Advice from acute/critical care NP's - page 3

Well I'm not exactly looking for advice as much as looking to hear about your job. I am still up in the air as far as whether I'd like to become a CRNA or critical care NP. I have looked into both... Read More

  1. by   caldje
    Quote from Atl_John
    For me it is not so much about specializing, but it is what will give me the best education so I can specialize later on, and two what will give me the best education so I can provide the best absolute care for my patient.
    I dont understand. Just a couple of posts ago you said you refuse to take more pre reqs but now you say you want the best education possible. I think you should consider taking those pre reqs to geta good foundation to build on to become a practitioner. Also consider, if you are choosing NP for the "autonomy" but what to go into surgery I am afraid you might be a little surprised. The only autonomous surgical providers are physicians.
  2. by   Atl_John
    caldje,
    Let me rephrase. I was going to have to take more Pre-reqs for PA school. I have everything that I need for NP school. I don't see how taking a second Bio course is going to make me a better practictioner.

    I know that the surgeon is the only autonomous one in surgery, I have no problem following the lead of the doctor. I am talking about while in practice having more autonomy. (chart review,ability to sign alone on meds etc) I may be in for a surprise I realize with that but at least I have the choice as a NP if I don't like it I can move somewhere where I do.
  3. by   DaisyRN, ACNP
    [font="comic sans ms"]hey there,
    i thought about the same thing before i went to acnp school and decided against crna because i think i would not get enough patient interaction. what i have found (and been told by several) is that people that have been in nursing a long time, that have become "tired of dealing with people's crap," but want to pursue an apn role, choose crna because you put them to sleep, make sure they wake up, and then go about your way. you dont have to "deal with them" as some have told me. i, on the other hand, like to talk to my patients, teach them, monitor progress, and feel as though i am making an effort to improve their status quo. as a crna, you will be swimming in bucks, but its the same thing over and over, and i dont think i would feel like i would was "making a difference."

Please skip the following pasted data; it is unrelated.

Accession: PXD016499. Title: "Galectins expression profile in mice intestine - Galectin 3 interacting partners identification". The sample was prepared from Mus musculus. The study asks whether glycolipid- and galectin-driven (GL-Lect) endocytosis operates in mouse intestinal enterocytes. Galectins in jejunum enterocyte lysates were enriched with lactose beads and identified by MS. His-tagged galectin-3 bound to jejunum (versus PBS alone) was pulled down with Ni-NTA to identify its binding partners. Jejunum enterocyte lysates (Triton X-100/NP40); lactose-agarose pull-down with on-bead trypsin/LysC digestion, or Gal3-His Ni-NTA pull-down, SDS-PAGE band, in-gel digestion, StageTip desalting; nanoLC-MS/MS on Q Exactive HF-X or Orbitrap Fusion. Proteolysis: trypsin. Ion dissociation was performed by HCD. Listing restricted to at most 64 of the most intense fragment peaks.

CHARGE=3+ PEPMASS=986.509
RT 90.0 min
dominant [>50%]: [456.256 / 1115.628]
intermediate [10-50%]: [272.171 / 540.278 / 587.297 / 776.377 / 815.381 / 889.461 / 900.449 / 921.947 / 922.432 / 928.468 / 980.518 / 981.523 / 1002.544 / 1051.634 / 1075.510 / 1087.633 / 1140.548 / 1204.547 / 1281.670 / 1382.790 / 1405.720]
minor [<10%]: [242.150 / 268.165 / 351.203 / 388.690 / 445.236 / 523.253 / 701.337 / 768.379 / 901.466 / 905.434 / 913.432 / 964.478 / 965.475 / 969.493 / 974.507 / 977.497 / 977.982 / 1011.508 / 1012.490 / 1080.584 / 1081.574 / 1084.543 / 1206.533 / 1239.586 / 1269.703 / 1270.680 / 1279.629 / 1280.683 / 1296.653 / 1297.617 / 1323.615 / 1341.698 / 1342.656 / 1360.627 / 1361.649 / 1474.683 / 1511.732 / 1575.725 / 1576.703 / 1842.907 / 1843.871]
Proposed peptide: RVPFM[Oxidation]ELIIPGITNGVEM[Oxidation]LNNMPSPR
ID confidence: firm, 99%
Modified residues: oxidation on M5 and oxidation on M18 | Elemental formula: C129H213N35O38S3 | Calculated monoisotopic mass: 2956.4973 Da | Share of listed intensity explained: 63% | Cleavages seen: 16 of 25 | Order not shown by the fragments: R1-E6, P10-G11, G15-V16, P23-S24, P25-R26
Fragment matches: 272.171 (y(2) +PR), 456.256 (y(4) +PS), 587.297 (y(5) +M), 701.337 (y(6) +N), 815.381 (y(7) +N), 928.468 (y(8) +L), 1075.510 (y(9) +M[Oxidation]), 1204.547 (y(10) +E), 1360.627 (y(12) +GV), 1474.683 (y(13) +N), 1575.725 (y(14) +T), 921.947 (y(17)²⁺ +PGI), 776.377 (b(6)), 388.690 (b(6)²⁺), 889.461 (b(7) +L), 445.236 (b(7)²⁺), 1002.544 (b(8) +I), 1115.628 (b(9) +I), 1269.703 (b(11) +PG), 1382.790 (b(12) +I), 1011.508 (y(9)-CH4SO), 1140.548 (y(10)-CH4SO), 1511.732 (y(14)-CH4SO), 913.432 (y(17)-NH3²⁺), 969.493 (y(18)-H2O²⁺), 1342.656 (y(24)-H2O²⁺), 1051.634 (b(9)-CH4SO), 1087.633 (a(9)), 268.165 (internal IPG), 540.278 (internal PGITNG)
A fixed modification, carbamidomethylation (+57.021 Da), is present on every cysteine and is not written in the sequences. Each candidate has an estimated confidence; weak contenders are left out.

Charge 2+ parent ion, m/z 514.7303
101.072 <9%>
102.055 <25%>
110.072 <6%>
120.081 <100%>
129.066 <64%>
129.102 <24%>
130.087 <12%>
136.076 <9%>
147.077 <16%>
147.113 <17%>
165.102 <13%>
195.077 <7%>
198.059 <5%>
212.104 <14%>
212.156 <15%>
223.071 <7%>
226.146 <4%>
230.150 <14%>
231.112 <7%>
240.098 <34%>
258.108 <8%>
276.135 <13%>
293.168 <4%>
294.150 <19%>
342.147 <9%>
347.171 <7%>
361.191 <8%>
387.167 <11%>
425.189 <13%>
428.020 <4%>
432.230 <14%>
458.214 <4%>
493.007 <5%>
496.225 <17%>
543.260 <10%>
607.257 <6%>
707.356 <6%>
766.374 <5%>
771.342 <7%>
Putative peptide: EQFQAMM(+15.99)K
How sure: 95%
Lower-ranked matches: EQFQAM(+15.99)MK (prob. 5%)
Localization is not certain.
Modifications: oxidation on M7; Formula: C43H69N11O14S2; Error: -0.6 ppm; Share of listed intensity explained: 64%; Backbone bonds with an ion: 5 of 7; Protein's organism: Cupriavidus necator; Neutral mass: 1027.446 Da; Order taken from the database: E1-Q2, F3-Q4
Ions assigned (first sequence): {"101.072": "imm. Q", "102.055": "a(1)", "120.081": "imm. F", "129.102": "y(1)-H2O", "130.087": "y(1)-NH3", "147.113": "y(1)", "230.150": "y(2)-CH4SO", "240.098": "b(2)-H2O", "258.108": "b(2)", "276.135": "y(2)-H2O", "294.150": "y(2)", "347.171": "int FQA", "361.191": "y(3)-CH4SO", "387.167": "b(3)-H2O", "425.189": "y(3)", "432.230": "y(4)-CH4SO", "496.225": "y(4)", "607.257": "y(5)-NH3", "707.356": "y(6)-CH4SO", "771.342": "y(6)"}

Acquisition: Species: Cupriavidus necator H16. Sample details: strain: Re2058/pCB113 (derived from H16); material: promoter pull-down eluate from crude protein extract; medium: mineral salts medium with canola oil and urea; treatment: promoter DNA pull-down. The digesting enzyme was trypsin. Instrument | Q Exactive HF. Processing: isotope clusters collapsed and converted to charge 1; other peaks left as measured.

also, in my opinion, if a new rn wants to go right into crna school, then he or she probably went into nursing for the wrong reason... $$$.



    Quote from caprn77
    well i'm not exactly looking for advice as much as looking to hear about your job. i am still up in the air as far as whether i'd like to become a crna or critical care np. i have looked into both professions quite extensively as well as the training involved. i have also shadowed a crna at my hospital. i know that crna salary is generally higher than that of an np but i would really hate for salary to be the deciding factor in which profession i choose since money doesn't mean squat if your miserable at work. what i'm looking for is any acute/critical care np's who are willing to share info about your job such as what responsibilities you have, what hours you work, where you work, what you would change if you could, and if your willing to share info about pay. maybe hearing from some more people who do the job for a living will help me out in making my decision. i am also putting a similar posting in the crna area. thank you.
  4. by   DaisyRN, ACNP
    [font="comic sans ms"]
    hey there,
    like pinoy was saying... in my acnp program, we have 4 clinical semesters where we have to acquire a minimum of 168 hours each (for my program's requirements). the first two are standardized, meaning 1st rotation, internal medicine - outpatient clinic, 2nd rotation - general/internal medicine - inpatient, and then for the last two, you can choose any thing you want.

    for me, i am interested in a hospitalist role (which i am with right now for my 2nd rotation) and will probably do either an intensivist rotation next semester (so i get more exposure to icu mgmt), or a cardiology/pulmonary/nephrology rotation to get specialized training so i will be able to manage these more common disease processes in a hospitalist type role after graduation.